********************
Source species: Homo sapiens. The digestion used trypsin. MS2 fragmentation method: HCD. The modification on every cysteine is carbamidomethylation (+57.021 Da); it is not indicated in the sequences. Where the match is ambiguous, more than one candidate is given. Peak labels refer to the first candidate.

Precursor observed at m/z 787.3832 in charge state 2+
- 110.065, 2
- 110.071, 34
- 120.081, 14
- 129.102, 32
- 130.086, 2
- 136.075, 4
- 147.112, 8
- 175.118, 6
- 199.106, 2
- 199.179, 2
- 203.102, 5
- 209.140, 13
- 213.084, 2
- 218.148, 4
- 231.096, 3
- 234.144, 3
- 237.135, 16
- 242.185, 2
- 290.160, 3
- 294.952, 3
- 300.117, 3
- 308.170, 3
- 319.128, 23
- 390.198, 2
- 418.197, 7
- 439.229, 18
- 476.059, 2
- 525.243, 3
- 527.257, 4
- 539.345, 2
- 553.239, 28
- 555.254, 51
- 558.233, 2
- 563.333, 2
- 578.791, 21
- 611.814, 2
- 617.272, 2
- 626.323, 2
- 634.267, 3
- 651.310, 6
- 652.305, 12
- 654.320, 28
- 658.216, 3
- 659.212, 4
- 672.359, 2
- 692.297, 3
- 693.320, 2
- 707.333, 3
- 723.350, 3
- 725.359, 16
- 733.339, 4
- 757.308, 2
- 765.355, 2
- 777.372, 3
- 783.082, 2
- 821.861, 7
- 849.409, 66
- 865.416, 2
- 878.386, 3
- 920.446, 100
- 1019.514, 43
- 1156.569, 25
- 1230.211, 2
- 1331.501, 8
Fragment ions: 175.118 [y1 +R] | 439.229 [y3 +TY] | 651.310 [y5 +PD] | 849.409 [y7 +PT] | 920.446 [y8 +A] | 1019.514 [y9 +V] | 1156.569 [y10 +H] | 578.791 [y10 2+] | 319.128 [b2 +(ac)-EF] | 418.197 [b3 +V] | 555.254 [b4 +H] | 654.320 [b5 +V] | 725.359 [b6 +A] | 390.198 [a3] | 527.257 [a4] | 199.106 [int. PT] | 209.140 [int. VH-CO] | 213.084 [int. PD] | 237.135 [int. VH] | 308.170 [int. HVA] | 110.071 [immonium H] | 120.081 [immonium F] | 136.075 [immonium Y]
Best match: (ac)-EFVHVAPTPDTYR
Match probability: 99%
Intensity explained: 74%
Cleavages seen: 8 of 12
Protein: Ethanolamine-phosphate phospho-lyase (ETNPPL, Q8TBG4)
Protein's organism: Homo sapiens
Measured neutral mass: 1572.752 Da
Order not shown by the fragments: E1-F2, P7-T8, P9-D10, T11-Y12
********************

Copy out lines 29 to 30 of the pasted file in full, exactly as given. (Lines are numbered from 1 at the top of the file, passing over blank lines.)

- 476.059, 2
- 525.243, 3